More than a dozen of vessels are involved in the rescue operation
South Korean search teams have suspended their efforts to reach missing sailors on a sunken warship because of poor weather conditions.
The move comes a day after a diver died searching the wreckage of the Cheonan, which is lying near Baengnyeong Island, close to the border with North Korea.
Forty-six sailors have been missing since an explosion split the ship in two late on Friday.
A minister said the blast could have been caused by a North Korean mine.
A defence ministry spokesman in Seoul told the Yonhap news agency that waves at the rescue site were up to 2m (6ft) high, with winds blowing at 10 knots.
"We are temporarily suspending operations. We cannot expect to get near the ship in this condition," said Won Tae-Jae.
The diver who died, one of dozens trying to gain access to the wreckage, reportedly lost consciousness under water. Yonhap said two of the others were in hospital.
On Tuesday, a navy spokesman said the divers were working in "a very vicious environment" with swift currents and poor visibility.
"Our goal is to get into the ship and find any survivors, but at the moment it is extremely hard to do so," he said.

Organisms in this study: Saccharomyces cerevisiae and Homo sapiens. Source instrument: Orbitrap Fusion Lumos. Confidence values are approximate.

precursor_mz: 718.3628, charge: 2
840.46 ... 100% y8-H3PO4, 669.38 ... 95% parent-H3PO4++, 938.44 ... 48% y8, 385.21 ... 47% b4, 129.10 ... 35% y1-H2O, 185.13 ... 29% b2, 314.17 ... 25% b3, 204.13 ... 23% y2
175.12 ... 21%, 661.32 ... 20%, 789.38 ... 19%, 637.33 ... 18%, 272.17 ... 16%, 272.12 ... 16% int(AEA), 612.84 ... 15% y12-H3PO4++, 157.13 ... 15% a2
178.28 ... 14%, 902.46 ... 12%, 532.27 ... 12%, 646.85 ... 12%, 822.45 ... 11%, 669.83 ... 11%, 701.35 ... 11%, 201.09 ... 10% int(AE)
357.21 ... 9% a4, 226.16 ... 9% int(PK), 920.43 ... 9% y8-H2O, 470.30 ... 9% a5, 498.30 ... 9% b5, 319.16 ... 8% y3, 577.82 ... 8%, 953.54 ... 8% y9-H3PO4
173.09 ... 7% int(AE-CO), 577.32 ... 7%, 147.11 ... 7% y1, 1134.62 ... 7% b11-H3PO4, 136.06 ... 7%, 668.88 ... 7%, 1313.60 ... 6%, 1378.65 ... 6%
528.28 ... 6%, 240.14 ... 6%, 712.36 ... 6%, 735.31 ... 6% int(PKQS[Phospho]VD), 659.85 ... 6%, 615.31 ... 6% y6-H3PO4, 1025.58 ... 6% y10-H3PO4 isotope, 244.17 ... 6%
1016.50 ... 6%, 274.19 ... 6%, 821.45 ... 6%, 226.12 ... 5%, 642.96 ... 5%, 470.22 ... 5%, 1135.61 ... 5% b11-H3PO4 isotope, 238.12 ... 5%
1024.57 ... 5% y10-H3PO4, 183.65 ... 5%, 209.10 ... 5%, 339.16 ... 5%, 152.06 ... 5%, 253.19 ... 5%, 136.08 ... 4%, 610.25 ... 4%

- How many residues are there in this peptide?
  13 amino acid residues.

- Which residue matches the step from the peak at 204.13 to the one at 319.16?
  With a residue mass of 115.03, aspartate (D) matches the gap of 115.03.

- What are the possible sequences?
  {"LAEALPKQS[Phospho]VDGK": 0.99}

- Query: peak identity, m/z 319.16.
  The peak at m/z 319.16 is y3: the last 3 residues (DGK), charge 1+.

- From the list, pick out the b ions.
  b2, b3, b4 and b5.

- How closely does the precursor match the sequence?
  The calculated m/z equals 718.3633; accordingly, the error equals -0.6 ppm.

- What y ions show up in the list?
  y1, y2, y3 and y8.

Fifty-eight crew members were rescued as the 1,200-tonne corvette Cheonan sank.
Officials say others could have survived in water-tight cabins in its stern, and oxygen has been piped through cracks in the vessel to increase their chances of survival.
But divers who reached the ship on Monday reported hearing no response when they tapped on the hull.
More than a dozen South Korean ships and a US vessel are involved in the rescue effort.
South Korean President Lee Myung-Bak visited the scene of the wreck on Tuesday and ordered the military onto alert, saying: "Since the sinking took place at the front line, the military should thoroughly prepare for any move by North Korea."
Government officials have also been told not to take leave until tensions over the sunken warship ease.
Defence Minister Kim Tae-Young has said that the explosion could have been caused by a mine laid by the North during the 1950-53 Korean War - or intentionally sent floating towards the South Korean vessel by the communist state.
The Navy's chief of staff, Kim Sung-Chan, has said the ship's ammunition storage room did not appear to have exploded and "the ship was broken in two because of powerful outside pressure or an (exterior) explosion", AFP news agency reported.
But military officials said establishing a definitive cause might have to wait until the ship is salvaged.
The defence minister said this could happen as early as next week, along with the establishment of a fact-finding commission.
"We will explain anything to answer questions and address rumours concerning the incident," he said on Wednesday. "We have nothing to hide and no reason to hide. So many lives are involved in this case."
Pyongyang has made no official comment on the incident.
It does not accept the maritime border, known as the Northern Limit Line, which was drawn unilaterally by the US-led United Nations Command at the end of the Korean War and has been the scene of deadly clashes between the navies of the two Koreas.